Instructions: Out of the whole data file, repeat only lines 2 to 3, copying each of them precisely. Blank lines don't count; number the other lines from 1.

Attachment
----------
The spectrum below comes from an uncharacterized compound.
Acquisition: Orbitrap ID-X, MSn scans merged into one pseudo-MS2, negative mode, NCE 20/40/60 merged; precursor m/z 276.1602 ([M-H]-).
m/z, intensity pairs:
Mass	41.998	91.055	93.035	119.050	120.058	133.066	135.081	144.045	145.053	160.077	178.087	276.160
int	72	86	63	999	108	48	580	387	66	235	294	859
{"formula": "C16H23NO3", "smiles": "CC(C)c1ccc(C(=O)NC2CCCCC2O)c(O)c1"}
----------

Acquisition: Orbitrap ID-X, MSn scans merged into one pseudo-MS2, negative mode, NCE 20/40/60 merged; precursor m/z 276.1602 ([M-H]-).
m/z, intensity pairs: